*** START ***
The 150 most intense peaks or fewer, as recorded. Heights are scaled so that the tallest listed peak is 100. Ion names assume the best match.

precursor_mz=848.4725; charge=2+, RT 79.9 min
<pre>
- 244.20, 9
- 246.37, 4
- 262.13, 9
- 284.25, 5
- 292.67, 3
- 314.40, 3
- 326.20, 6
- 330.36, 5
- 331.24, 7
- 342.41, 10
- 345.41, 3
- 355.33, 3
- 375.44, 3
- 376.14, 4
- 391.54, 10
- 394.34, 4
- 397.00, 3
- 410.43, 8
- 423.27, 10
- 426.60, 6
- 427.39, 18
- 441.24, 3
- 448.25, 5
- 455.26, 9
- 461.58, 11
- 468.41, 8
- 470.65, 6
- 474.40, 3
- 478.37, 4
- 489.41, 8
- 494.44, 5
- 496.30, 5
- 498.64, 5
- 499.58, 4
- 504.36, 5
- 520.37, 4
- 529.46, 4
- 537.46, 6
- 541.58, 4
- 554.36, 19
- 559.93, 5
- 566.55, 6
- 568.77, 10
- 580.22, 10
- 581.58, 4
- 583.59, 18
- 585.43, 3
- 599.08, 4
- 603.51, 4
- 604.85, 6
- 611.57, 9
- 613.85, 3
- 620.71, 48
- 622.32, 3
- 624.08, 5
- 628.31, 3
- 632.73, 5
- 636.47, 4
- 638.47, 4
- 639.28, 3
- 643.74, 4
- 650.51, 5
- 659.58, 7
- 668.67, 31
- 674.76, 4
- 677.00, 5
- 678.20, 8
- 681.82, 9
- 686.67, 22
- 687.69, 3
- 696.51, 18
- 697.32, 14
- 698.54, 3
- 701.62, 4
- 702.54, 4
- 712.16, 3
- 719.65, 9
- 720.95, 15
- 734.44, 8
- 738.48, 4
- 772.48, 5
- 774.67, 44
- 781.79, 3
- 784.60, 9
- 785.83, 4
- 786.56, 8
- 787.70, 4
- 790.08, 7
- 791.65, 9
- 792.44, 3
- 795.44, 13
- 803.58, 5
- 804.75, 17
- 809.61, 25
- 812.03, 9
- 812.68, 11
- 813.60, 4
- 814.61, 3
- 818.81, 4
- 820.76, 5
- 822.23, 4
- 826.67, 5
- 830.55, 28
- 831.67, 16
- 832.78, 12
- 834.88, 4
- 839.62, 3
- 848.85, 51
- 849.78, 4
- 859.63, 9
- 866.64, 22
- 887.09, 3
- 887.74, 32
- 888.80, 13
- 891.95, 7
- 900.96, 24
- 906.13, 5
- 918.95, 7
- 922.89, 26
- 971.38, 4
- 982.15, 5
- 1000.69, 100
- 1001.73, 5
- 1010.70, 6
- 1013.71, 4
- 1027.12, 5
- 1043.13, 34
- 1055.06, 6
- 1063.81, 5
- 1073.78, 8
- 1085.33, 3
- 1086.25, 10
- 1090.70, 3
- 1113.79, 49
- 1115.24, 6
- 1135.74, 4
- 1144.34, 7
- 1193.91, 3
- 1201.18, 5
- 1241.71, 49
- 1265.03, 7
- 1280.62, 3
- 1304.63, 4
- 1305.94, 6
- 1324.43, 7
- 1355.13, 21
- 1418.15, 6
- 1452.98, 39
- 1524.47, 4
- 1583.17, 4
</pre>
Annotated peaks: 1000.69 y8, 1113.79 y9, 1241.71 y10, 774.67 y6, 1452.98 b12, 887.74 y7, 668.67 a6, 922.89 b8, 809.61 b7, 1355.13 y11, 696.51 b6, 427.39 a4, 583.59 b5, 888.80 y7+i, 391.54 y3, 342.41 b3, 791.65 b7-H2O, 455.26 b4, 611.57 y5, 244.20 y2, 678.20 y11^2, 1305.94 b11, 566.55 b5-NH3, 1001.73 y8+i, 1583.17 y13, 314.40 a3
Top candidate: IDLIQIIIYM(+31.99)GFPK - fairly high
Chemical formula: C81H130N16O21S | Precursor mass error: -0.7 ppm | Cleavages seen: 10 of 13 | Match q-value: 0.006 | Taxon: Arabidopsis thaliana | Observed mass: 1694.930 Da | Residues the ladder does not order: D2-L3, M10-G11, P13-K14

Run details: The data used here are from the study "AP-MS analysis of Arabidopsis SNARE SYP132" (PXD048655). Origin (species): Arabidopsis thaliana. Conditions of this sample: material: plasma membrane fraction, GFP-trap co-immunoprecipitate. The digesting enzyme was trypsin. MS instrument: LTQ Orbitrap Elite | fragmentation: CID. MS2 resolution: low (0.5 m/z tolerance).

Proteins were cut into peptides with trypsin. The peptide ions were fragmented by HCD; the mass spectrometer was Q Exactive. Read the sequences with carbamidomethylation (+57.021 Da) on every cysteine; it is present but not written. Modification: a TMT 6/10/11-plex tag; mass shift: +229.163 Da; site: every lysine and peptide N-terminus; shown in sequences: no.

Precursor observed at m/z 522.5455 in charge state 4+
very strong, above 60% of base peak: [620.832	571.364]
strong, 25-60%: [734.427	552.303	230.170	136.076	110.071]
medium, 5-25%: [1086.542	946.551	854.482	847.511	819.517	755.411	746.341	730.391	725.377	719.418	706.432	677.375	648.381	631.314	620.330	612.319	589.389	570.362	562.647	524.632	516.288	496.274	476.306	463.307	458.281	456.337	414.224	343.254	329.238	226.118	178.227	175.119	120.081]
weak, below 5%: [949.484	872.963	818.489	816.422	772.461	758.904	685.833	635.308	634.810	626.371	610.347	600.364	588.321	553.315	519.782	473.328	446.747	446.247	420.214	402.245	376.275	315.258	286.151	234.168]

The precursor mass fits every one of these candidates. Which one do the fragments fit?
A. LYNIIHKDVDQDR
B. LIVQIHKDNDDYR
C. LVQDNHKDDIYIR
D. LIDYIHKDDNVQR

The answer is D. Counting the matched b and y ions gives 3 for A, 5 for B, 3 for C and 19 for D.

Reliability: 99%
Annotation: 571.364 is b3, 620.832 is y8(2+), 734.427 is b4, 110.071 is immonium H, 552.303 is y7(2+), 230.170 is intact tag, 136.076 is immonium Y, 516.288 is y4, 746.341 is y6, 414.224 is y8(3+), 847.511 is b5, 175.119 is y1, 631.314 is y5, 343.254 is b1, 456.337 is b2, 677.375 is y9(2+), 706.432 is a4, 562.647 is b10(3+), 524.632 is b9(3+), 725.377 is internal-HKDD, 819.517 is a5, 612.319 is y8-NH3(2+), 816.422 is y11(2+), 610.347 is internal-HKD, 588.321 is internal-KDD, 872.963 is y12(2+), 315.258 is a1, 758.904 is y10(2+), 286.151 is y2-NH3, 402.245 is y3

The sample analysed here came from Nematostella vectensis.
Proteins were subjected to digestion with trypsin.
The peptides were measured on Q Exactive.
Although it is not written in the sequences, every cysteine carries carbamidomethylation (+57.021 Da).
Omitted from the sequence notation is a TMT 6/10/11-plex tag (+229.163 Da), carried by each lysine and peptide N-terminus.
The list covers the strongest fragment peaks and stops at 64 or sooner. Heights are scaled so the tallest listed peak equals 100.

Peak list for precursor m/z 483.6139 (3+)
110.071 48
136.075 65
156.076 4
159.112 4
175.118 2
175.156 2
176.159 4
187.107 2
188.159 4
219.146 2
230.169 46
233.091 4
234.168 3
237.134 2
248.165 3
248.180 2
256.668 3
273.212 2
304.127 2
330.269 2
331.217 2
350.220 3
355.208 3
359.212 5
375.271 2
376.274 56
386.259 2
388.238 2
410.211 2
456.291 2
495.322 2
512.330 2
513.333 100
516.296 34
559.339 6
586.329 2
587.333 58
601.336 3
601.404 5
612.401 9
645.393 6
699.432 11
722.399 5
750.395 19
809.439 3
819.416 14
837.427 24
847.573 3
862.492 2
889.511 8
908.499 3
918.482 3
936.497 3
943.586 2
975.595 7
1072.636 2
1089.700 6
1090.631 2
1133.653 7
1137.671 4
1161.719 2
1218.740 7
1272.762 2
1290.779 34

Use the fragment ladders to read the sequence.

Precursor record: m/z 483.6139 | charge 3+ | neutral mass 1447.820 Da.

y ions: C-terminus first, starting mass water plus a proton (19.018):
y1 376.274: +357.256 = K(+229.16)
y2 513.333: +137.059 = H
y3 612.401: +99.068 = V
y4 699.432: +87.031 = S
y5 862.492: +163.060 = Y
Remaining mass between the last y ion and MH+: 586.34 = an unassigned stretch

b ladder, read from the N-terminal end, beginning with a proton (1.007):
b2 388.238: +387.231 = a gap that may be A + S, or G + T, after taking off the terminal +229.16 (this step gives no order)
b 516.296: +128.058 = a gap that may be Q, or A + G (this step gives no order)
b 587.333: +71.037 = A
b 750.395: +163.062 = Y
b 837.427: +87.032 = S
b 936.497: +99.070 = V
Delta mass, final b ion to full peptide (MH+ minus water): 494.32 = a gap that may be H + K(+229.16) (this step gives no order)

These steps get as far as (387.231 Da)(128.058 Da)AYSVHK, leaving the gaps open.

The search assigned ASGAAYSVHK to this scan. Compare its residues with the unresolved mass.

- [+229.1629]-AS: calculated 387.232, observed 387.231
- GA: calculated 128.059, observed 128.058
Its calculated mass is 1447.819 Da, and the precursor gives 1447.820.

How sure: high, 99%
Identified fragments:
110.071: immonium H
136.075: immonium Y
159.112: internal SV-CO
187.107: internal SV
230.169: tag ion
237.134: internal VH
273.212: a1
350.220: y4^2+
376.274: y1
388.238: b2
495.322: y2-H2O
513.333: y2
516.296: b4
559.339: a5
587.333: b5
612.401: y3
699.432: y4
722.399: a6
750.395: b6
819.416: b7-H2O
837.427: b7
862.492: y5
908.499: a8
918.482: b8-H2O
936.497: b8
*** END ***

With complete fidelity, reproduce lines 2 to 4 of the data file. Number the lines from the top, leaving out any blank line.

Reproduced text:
precursor_mz=848.4725; charge=2+, RT 79.9 min
<pre>
- 244.20, 9